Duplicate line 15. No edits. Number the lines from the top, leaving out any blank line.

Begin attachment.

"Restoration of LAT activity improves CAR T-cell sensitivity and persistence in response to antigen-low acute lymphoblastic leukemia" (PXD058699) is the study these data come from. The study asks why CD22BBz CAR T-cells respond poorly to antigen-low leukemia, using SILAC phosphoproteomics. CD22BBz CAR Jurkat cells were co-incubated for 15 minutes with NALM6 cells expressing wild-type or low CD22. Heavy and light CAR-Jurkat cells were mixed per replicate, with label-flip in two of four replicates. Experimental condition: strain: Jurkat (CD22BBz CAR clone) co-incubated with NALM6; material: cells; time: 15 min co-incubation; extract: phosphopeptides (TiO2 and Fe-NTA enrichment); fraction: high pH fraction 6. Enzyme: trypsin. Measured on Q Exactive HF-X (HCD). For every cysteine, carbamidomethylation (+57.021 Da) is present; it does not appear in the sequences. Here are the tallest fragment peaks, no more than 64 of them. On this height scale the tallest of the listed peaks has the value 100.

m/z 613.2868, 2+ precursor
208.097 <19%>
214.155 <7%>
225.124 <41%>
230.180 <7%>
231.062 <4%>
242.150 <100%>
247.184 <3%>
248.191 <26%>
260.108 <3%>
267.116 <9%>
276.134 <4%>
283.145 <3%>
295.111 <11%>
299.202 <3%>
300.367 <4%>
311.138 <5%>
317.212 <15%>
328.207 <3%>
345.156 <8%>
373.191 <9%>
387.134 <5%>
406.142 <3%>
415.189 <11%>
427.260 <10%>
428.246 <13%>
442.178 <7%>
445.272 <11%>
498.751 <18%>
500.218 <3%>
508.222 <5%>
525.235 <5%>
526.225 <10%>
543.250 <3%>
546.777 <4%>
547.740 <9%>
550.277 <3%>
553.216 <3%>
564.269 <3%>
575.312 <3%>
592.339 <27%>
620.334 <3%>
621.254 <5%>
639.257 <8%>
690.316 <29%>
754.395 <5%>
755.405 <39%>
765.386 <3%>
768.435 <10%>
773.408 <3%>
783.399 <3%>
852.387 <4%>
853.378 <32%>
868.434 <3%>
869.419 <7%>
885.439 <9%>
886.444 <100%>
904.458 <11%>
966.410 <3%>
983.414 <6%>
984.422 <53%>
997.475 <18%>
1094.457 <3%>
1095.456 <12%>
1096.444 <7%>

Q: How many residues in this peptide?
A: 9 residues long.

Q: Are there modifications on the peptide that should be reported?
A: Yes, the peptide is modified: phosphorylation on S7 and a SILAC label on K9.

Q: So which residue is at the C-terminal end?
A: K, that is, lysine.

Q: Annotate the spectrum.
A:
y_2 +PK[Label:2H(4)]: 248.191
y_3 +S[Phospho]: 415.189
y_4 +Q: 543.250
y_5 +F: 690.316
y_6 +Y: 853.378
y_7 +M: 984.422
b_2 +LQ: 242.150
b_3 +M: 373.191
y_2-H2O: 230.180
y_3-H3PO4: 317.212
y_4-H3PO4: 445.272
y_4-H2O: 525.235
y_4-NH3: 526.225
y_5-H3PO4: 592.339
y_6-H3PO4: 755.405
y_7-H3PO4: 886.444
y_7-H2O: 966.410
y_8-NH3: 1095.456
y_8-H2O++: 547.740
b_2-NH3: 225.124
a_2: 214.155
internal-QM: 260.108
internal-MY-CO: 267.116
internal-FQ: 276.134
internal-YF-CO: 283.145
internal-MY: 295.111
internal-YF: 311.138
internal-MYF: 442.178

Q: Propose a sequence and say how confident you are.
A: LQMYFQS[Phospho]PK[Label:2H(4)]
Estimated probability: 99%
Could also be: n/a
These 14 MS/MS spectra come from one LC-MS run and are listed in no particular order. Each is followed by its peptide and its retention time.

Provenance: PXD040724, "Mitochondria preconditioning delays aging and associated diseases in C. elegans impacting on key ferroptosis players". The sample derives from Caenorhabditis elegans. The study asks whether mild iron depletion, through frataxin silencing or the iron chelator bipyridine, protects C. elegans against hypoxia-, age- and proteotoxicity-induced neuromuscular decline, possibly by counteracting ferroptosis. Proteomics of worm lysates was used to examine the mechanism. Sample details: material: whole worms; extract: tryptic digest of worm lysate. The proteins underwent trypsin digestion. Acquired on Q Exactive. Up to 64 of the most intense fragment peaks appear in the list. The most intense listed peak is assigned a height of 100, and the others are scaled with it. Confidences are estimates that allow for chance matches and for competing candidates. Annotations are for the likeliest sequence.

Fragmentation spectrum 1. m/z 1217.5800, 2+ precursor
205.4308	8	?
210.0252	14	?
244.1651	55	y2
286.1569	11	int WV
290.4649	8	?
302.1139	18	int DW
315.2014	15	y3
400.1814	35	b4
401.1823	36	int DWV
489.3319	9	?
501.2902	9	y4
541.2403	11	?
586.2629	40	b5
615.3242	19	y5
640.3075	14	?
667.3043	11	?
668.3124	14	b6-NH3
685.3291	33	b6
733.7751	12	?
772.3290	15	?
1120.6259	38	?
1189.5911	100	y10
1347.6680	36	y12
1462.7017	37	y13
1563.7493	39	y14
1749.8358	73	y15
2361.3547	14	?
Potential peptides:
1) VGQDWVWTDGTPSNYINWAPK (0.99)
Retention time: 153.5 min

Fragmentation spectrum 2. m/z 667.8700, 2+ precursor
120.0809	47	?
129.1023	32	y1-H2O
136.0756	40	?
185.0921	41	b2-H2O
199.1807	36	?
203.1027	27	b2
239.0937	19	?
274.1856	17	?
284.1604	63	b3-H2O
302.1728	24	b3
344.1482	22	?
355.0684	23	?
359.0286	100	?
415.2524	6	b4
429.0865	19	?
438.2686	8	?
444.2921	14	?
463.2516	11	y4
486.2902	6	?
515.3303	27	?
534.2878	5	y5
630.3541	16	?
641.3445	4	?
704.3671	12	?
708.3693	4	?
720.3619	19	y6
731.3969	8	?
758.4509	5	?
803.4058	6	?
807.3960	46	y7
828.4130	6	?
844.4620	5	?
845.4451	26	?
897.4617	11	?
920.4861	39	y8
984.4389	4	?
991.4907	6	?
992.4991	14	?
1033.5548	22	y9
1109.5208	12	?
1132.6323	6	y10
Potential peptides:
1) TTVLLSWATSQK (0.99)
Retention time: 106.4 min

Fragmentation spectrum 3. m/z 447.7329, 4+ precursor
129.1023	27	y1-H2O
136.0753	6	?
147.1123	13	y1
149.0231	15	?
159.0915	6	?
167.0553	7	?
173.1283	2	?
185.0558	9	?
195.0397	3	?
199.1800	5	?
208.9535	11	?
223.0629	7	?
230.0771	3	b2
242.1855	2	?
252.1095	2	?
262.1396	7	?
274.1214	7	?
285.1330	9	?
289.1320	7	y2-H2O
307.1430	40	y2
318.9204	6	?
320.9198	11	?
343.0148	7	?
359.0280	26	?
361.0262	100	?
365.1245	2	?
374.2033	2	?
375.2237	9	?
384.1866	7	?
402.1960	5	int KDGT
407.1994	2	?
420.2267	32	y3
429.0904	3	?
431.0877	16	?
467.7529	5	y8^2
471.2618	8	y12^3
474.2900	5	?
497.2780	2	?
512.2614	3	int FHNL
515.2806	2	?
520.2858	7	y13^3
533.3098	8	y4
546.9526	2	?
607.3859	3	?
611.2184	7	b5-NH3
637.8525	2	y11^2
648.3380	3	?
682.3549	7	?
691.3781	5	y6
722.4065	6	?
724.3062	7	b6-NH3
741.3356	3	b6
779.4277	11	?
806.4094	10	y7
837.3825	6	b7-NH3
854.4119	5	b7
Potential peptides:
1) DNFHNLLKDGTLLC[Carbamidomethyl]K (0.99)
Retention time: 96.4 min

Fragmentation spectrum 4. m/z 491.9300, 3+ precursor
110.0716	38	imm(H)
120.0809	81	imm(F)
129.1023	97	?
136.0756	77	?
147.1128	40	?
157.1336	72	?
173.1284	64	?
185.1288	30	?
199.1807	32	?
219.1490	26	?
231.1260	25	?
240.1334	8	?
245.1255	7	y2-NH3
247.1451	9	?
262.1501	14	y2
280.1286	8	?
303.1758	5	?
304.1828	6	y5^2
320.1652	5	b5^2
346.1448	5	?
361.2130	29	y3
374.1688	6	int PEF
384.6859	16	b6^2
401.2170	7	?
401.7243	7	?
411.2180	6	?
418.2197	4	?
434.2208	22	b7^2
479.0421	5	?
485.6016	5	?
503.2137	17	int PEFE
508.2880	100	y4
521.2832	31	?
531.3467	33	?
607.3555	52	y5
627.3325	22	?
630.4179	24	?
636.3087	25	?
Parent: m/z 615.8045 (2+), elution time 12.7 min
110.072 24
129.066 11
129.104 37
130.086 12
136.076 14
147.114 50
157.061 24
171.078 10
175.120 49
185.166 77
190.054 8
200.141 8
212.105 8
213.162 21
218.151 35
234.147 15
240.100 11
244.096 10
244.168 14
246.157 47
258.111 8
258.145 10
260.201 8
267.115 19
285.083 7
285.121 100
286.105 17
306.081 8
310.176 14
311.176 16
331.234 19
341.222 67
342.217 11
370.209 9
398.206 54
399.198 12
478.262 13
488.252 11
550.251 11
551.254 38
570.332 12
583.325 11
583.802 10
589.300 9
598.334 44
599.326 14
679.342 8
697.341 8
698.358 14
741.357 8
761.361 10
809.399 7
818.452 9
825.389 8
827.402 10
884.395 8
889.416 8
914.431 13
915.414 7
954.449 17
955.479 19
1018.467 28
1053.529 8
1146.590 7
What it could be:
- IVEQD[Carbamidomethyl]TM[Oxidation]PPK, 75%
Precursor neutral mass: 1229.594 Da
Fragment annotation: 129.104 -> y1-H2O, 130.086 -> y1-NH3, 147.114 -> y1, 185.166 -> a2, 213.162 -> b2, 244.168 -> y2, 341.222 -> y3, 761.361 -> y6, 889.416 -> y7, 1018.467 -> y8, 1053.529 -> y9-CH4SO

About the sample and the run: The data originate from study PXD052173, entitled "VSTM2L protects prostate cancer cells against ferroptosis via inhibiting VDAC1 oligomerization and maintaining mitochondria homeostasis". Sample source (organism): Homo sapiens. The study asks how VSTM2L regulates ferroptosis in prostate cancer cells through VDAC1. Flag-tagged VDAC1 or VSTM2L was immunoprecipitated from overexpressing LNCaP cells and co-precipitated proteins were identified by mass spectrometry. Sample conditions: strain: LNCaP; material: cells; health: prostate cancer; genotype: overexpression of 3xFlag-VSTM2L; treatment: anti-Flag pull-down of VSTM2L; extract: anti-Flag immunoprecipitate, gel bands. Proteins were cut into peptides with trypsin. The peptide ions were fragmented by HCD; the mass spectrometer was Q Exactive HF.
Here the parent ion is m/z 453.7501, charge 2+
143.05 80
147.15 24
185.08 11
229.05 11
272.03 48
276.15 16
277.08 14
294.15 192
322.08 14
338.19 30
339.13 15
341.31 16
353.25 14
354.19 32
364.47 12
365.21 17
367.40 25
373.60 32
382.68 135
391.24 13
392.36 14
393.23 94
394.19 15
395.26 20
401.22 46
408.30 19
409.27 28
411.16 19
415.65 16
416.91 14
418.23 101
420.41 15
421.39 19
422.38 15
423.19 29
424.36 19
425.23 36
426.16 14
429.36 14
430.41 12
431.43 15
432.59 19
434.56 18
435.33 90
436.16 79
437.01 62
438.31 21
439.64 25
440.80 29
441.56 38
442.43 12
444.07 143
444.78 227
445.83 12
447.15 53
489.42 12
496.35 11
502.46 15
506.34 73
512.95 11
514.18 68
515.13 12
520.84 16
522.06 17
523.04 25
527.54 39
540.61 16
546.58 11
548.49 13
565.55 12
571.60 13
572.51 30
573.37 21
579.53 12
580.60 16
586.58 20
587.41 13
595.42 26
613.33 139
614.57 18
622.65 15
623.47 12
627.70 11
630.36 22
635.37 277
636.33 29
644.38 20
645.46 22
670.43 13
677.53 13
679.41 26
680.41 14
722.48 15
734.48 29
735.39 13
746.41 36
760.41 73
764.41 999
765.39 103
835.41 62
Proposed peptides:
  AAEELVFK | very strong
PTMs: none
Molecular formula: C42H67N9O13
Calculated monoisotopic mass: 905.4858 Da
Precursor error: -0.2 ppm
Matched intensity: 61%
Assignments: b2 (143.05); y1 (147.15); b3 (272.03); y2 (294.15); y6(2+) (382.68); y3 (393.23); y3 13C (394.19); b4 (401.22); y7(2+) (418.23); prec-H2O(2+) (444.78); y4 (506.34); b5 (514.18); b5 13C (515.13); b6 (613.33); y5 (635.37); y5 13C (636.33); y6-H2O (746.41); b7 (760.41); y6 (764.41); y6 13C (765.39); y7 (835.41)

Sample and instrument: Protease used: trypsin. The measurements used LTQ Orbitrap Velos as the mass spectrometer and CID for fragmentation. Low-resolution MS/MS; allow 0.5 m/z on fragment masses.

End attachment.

295.111 <11%>